Earlier this week, the U.S. Department of Education threw the book at Virginia Tech. Actually, it was more like a pamphlet. Citing the school’s failure to alert the campus community in a timely fashion during the April 2007 massacre, the Feds imposed a fine of $55,000—the maximum penalty for each of two violations of the 1990 Clery Act.
In my mind, this penalty is absolutely unreasonable—unreasonably high, that is. Notwithstanding the unparalleled carnage that claimed the lives of 32 students and faculty, the university—and the campus police department, in particular—is not blameworthy. Rather, Virginia Tech’s initial response was appropriate for the circumstances as they appeared at the time, even though sadly inadequate in preventing the awful tragedy that ultimately unfolded.
A well-intention though misguided law, the Clery Act requires all colleges and universities that receive federal funds of any kind to comply with a set of onerous and overly broad crime reporting requirements. Embedded deep within the legislation is a paragraph stipulating that public safety officials must “immediately notify the campus community upon the confirmation of a significant emergency or dangerous situation involving an immediate threat to the health or safety of students or staff occurring on the campus.”
The debatable issue when judging Virginia Tech’s response surrounds whether university officials should reasonably have deemed the situation to be dangerous, prior to the point when the campus was besieged by a rampaging undergraduate. What makes the Virginia Tech massacre unique (besides its enormity, of course) is that it was actually two shooting sprees separated by a 2-plus hour hiatus. Nothing about the first wave of gunfire would have indicated that there would be a continuation
Just after 7:15 a.m. on April 16, 2007, the Virginia Tech police were called in response to the gunshot deaths of two students inside a co-ed residence hall. The authorities assumed, based on the apparent circumstances, that the early morning double-homicide had resulted from an isolated domestic quarrel and that the campus community was in no further danger.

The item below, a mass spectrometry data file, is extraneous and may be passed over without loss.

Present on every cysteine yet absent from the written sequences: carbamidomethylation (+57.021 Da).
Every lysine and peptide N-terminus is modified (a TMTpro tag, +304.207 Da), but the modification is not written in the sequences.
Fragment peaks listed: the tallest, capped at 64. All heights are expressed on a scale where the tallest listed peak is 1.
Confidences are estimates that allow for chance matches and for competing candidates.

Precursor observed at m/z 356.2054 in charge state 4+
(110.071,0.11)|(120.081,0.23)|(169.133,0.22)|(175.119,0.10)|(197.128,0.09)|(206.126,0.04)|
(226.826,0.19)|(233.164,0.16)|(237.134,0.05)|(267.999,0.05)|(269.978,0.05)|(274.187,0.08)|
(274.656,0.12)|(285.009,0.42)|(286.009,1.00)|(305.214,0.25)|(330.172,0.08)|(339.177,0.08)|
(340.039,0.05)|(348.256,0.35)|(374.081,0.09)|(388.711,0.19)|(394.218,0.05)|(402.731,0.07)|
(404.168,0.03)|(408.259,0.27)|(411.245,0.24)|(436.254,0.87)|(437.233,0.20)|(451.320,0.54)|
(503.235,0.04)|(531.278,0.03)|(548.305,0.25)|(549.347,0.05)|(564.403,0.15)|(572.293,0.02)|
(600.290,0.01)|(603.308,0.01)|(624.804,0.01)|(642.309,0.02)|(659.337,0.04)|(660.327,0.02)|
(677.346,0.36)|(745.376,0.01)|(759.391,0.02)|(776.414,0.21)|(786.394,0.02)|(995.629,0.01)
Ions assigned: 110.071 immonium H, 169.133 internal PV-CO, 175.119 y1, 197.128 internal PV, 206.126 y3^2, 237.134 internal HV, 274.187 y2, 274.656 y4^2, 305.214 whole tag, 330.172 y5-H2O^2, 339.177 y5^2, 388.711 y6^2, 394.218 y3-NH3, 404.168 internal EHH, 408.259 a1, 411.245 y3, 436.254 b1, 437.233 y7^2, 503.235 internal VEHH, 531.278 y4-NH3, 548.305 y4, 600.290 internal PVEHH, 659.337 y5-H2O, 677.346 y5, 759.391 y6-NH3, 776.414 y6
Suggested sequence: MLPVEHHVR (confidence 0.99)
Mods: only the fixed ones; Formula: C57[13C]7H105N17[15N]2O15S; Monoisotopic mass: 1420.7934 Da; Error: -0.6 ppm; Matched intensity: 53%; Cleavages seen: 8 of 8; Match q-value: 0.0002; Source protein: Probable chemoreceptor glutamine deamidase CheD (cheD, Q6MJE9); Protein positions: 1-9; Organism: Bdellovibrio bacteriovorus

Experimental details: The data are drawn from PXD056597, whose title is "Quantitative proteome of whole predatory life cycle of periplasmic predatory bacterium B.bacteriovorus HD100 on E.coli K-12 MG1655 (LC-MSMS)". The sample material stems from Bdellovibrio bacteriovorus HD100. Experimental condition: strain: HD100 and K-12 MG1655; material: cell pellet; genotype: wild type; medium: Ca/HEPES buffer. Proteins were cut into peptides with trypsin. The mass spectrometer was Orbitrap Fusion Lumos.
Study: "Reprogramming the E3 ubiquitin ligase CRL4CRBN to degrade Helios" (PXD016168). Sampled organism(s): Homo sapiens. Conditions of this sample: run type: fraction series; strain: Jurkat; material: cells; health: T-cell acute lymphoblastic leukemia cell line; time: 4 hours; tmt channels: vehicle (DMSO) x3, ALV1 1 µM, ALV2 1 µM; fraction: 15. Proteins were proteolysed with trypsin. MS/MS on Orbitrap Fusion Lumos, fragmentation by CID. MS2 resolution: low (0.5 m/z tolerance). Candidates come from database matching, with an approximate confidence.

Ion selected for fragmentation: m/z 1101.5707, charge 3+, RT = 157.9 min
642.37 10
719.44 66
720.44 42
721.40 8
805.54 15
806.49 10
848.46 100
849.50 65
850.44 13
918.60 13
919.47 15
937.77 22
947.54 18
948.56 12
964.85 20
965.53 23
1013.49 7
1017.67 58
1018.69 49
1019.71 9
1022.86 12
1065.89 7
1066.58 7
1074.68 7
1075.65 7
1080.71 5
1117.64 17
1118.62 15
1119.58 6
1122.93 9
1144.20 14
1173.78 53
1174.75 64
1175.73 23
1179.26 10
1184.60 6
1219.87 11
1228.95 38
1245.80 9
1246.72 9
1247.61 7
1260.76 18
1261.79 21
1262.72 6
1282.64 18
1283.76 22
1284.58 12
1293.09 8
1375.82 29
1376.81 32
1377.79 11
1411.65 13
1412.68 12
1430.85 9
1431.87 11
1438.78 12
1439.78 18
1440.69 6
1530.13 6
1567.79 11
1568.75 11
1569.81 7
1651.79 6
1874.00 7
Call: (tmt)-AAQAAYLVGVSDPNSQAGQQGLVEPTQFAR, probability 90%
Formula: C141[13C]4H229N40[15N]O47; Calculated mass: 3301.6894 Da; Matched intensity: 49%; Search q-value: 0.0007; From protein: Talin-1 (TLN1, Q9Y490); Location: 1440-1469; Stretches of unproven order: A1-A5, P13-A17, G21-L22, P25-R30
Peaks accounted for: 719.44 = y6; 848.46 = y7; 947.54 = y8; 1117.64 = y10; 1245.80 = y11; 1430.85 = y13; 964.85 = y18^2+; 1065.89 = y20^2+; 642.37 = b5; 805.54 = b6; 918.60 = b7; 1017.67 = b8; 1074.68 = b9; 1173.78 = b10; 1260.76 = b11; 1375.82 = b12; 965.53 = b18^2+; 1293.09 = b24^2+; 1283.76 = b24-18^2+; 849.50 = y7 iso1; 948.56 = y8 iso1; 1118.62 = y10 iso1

Given the usual context of campus violence, the domestic quarrel theory would have been more than reasonable. Of course, it would soon become clear that the most plausible explanation could not have been further from the truth.
As it happened, the assailant had fled the campus after the double shooting, not with the hope of escaping apprehension, but in order to mail a videotaped message to NBC News explaining his rationale for murder. He then returned to campus and transformed several crowded classrooms into his own personal shooting gallery.
The right balance between timeliness and accuracy can sometimes be difficult to achieve. While colleges and universities need to alert their students, staff and faculty to an existing threat, hasty overreaction can unnecessarily incite panic. In one recent episode, for example, students at the University of Iowa franticly ran for cover following a campus-wide text alert informing them about an active shooter nearby. It turns out that “nearby” was actually many miles away on the opposite side of town, posing very little threat to the campus.
So now, four years after the gun smoke had cleared on the Virginia Tech campus and with aid of impeccable hindsight, the U.S. Department of Education is playing Monday morning quarterback. Based on the standards in place at the time (standards that were subsequently upgraded), the university should have been cleared of blame.
In the overall scheme of things, of course, a fine of $55,000 is of trivial consequence to a large institution like Virginia Tech--about equal to the tuition from two out-of-staters. Still, the fundamental principle of fairness overshadows the sum.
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